Intrathoracic complications of translumbar aortography are rare events, and yet a wide variety of such complications has been reported.1,2,8,12,13 These include esophagitis, pneumothorax, chylothorax, hemopneumothorax, and pleural effusion.8,11,12 McAfee, in his questionnaire survey in 1957 of 12,832 translumbar aortographies, recorded the first instance of hemothorax as a complication of this procedure.12 The patient he reported experienced pleural pain, a fall in blood pressure from 140/100 to 120/80, and a drop in the hematocrit from 38 to 30 in the 48 hours after the procedure, but she did not require transfusion. Left thoracenteses were done on the third, ninth, and 12th postoperative days; these yielded a total of approximately 900 ml. of blood and produced complete clearing of the pleural space as seen by x-ray.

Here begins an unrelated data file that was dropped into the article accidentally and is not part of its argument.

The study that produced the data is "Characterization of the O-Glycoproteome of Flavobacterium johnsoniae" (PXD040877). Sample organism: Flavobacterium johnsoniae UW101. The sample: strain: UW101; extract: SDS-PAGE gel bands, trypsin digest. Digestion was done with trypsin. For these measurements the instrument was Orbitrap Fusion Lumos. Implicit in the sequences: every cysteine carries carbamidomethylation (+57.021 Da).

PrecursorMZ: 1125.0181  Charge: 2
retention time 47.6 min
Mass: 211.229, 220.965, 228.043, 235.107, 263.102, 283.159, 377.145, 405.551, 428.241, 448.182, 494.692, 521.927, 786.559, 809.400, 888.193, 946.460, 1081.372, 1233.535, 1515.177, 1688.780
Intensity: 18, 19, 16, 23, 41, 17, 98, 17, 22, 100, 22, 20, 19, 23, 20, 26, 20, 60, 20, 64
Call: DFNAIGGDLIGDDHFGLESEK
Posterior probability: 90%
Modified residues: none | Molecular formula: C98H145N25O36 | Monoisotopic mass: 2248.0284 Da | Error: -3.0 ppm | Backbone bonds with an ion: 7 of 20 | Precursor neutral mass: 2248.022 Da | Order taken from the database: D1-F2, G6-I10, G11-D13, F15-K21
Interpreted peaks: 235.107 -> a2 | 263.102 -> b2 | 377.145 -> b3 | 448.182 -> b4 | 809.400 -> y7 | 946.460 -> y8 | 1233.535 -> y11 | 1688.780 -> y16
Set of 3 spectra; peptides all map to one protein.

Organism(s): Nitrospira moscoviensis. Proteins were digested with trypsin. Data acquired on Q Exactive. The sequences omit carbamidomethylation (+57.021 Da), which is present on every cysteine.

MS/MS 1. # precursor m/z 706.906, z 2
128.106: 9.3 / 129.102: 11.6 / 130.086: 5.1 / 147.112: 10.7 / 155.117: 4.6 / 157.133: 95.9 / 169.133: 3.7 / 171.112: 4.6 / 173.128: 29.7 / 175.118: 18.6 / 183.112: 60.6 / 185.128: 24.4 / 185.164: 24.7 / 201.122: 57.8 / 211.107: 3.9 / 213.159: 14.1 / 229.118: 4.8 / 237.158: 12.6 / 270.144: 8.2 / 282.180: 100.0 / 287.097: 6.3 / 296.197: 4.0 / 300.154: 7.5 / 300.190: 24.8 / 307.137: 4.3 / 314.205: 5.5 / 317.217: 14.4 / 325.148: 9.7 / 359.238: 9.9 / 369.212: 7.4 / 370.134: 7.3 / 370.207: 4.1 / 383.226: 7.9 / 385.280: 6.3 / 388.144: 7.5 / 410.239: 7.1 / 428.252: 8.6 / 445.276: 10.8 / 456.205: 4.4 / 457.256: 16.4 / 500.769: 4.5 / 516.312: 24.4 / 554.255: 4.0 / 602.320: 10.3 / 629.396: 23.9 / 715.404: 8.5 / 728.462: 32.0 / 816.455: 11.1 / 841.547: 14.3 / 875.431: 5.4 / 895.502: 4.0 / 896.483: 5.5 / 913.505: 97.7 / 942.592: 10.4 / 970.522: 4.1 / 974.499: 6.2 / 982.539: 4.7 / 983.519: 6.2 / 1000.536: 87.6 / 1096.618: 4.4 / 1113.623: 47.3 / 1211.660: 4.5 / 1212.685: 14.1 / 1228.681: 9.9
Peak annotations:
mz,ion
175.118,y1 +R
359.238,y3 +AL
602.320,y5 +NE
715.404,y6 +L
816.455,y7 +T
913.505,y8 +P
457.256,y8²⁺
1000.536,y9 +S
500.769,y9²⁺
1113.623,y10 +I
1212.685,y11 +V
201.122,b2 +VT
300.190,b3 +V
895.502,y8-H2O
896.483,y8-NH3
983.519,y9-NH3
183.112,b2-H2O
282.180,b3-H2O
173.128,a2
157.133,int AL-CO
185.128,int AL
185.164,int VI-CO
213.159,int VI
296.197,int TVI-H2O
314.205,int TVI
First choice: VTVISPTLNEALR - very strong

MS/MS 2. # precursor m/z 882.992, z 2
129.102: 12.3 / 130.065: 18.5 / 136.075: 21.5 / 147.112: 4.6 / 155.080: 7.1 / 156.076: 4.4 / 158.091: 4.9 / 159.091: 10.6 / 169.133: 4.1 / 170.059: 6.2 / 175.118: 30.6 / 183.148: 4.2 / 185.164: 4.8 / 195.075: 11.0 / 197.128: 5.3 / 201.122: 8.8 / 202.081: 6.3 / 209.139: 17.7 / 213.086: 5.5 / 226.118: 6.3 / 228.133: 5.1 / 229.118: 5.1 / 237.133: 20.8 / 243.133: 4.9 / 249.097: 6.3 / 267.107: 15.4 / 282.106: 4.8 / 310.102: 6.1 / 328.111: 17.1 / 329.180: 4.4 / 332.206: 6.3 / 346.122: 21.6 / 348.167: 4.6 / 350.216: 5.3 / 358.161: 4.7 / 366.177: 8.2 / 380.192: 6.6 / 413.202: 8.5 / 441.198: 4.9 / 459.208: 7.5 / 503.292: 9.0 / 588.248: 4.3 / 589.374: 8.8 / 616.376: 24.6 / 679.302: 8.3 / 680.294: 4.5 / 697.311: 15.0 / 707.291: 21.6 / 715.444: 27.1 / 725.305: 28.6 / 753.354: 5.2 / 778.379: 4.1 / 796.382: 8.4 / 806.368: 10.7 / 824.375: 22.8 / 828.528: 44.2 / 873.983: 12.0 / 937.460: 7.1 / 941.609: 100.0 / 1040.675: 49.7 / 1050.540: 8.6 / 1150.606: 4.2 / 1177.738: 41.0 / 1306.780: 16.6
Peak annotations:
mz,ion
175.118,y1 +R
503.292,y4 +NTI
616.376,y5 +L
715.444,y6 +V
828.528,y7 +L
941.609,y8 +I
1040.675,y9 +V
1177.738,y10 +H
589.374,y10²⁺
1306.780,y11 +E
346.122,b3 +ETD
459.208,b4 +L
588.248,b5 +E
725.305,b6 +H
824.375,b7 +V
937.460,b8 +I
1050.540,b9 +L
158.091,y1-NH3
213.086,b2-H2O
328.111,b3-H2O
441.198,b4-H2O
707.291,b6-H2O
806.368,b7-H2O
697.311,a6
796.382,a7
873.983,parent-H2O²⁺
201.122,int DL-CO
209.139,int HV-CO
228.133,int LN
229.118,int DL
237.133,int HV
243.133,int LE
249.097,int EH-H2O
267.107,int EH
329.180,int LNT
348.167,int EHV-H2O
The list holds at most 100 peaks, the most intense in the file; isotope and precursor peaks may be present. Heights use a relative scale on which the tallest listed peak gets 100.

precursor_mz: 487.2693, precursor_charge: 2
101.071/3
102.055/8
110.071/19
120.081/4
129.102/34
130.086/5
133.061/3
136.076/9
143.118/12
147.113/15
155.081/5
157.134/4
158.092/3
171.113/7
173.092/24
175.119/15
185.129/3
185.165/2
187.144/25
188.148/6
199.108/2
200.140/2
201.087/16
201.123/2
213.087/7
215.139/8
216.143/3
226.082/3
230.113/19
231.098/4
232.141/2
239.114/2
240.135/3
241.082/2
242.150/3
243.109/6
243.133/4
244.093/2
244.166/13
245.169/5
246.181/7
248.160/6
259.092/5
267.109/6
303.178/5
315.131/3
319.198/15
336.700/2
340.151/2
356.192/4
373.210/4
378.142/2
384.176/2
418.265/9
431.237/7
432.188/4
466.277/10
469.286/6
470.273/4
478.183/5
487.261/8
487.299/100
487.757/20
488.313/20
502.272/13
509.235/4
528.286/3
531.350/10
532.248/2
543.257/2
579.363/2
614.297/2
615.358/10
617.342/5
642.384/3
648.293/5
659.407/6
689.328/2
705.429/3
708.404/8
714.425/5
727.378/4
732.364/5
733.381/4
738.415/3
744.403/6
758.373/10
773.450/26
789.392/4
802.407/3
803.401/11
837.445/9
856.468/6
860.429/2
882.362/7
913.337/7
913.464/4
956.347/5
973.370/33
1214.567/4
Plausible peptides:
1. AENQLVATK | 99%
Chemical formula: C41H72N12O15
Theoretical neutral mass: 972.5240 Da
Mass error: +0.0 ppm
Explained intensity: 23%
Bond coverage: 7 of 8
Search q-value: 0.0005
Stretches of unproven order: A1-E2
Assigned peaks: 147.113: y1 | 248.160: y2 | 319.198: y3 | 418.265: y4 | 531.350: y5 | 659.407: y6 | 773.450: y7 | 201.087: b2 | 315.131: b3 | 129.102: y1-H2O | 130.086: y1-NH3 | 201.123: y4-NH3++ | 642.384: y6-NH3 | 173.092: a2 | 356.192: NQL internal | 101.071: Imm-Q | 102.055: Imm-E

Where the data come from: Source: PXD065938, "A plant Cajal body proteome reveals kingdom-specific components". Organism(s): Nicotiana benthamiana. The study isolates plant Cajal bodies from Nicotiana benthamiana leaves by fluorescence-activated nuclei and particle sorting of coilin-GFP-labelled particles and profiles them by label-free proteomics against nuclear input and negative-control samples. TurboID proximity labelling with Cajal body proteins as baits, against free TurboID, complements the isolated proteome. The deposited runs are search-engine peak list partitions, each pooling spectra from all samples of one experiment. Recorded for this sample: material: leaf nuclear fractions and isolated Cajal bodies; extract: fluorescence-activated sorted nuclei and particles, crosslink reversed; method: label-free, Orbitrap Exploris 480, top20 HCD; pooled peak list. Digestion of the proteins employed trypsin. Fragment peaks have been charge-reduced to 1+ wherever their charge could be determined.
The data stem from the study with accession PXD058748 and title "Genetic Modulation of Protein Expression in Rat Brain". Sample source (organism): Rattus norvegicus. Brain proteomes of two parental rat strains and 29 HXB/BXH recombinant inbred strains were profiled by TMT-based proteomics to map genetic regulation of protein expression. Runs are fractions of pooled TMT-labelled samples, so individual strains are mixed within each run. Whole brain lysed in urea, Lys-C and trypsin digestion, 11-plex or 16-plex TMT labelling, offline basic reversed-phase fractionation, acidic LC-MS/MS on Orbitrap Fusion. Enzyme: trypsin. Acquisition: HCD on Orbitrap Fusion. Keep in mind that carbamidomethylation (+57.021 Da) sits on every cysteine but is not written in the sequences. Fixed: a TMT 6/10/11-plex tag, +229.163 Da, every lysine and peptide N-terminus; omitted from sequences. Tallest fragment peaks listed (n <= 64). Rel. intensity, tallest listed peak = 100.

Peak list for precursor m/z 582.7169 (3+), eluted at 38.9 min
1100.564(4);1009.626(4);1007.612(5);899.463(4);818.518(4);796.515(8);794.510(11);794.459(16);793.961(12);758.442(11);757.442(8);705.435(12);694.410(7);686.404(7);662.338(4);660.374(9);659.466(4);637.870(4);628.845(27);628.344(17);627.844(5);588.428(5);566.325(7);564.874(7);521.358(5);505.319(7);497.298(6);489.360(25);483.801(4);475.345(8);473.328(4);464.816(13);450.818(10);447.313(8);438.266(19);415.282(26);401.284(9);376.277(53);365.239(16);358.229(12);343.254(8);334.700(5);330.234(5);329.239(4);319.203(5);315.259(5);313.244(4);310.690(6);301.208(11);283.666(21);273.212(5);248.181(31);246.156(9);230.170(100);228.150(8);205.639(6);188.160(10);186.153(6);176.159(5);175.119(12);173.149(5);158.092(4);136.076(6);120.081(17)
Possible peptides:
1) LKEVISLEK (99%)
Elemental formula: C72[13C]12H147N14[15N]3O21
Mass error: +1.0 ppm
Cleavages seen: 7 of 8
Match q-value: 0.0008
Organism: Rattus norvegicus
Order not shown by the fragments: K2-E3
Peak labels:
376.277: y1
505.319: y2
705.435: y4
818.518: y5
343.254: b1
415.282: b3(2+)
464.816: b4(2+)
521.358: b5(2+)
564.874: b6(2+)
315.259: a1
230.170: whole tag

In the case reported herein the bleeding was of greater severity. It was persistent, produced a tension hemothorax, and required operative surgery for
FORD JM, STAMEY TA. Tension Hemothorax Following Translumbar Aortography. Arch Surg. 1961;83(5):741–745. doi:10.1001/archsurg.1961.01300170097018
* * SCHEDULED MAINTENANCE * *
The JAMA Network Sites will be conducting routine maintenance from 10/20/2017 through 10/21/2017. During this window access to content and authentication may be intermittently available. The JAMA Store will be completely unavailable during the maintenance window.